Treadle sewing,More than grandma's straight stitch.

Hello everybody. Today I thought we might share some ideas about treadle sewing. I'm sure there are some folks who are strictly traditionalist or thoroughly fundamentalists when it comes to treadle sewing. They believe the only way to enjoy a vintage sewing machine is to use it just as it came from the factory. Then there are a few like myself who enjoy pushing the envelope to expand the capabilities of people powered sewing machines beyond straight stitches and forward or reverse.

not your grandma's treadle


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Now is the time when I unintentionally step on someone's toes, especially if they jump to conclusions quickly and read slowly. Please don't misinterpret what I am about to talk about. I have and use several different treadle machines. I have Singer machines from as early as 1895 to as late as 1960. My National machines range from 1898 to 1940ish including my 2 spool, and my New Home machines start in 1886 and end in approx 1928. I love my old machines, each one of them has scars,scrapes and worn out finishes. Chipped paint and cracked veneer adorn most of my cabinets. To me these imperfections are the character of the machines and they are the living history of the machine. Obviously I would never destroy a working machine and I rescue all of them I can. But sometimes they are too far gone or all I can get is the irons with no cabinet left to save. When this happens I will build new tops for the irons and put them back to a productive life. I have a set of New home irons with a table top designed to accommodate any head I want to swap in or out.

I have 3 sets of Singer irons which hold the true topic of this discussion. Sewing different stitches. Once I became proficient at the art or treadling I always said I would love to be able to do a ZZ or blind hem or some stretch stitches as well as some scallops or other decorative stitches. As I toyed with the idea I realized that any sewing machine head with an external motor and pulley drive system requiring a belt could be used with a set of treadle sewing machine irons. I entered a new level in the game of  "Treadle Me Not" and just like a video game it was a lot of trial and error but the more you play the more points (stitches) you get. Im sure that I am not the first to figure this out and that there are unlimited possibilities and combinations of people doing exactly as I did only much earlier, so it isn't groundbreaking news or technology but it is exciting to me.

Currently I have three machines set up in Singer treadles, The first one to claim permanent residency in a treadle form is my beloved Singer  306w. It's a very smooth finely built machine and even though it only shipped with 6 flat decorative stitch cams, I have not yet found any Singer flat cam it can not use. My wife's 1980's Merritt 2404 uses these exact cams and since the set for it is 30 plus different cams the older 1954 306 has plenty to choose from. The only downfalls from this machine is in the design of the bobbin area,they are a pain to change bobbins on no matter what combination of table you choose or if it's a portable in its original wooden box they are just a pain. and they use a special bobbin and a 206x13 needle.



My second permanent resident is my Necchi Nora, She is also excellent to treadle,very smooth very finely built machine,easier to change bobbins and uses a standard 15x1 needle. But in roughly 1956 she only shipped with 12 decorative cam options. Keep in mind the drive source (irons, not my legs) could very easily be 50 to 60 years older than the machine itself.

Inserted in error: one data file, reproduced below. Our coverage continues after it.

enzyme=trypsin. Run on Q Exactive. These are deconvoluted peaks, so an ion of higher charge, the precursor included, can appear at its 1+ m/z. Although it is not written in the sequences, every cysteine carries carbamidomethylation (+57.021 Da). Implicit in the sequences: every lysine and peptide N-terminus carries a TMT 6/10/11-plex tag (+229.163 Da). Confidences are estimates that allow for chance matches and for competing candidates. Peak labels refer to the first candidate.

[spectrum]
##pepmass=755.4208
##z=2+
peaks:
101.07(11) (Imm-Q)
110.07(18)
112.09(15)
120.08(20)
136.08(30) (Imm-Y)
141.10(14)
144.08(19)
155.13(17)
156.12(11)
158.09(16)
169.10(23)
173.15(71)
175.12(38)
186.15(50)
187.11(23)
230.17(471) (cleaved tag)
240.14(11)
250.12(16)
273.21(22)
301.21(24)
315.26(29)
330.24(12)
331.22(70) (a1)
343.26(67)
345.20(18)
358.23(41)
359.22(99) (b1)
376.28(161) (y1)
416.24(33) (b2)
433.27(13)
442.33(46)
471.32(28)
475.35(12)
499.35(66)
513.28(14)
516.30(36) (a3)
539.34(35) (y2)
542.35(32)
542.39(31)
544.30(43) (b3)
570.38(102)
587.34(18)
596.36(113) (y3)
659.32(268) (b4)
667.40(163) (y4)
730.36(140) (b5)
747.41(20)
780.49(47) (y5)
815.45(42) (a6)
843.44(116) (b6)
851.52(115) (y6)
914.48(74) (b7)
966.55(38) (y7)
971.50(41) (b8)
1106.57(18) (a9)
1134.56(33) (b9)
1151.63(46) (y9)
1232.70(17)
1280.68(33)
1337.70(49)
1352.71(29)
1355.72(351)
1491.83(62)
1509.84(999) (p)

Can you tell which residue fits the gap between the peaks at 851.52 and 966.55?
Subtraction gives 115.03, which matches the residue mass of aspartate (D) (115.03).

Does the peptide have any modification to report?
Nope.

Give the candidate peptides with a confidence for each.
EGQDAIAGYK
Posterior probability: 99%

Last of the permanent treadle social outcasts would be my Necchi BU, Now the BU doesn't have the ability to do the decorative stitches, I believe a Wonder Wheel could be attached to this machine but will probably never happen. Made in 1953-54 it is a super smooth treadler with reverse and ZZ. I say it can't do the decorative stitches but it really can and if you refer to the original owners manual you can see why I chose not too,as it is anything but user friendly for decorative stitching.

I enjoy doing the decorative stitches and quilting with these machines. I am sure there are other machines that will do just as nice a job I just haven't given any of them a test run yet.I have played with some of the Singer 15s and 15 clones. I really enjoyed my 1950, 66-16 godzilla finish with its back tack setting in a treadle base. This machine was a true rescue and a story to get into at a later date. The only sewing machine I really was unhappy to treadle was my Anker RZ, It just felt heavy and cumbersome to me and it seemed to be really slow. I have to admit it was tested in the treadle before it was really cleaned well and I should try it again sometime as it seems to be a superb tailed machine weighing in at an Awesome 38 lbs.(head only with the motor detached). There are several other machines that I really want to treadle.Too many to name so I will only say Pfaff 130,Necchi Julia and  Kenmore 950, you are on the watch list. My final treadle ambition is to try an Overlock machine, I want to try to treadle a serger. Whats life without ambition,goals and fun?
Enjoy your machines each and everyone and let us in on the secret treadle machine ambitions that you have. Keeps me from thinking I'm the only one who has lost their mind.

not your grandmas treadle sewing machine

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About Paul Shields

Mel is a 30 something year old quilter, attempting to balance her old school roots with today's trends. When not sewing or shopping for a new sewing machine Mel enjoys reading, reality TV, and Nascar.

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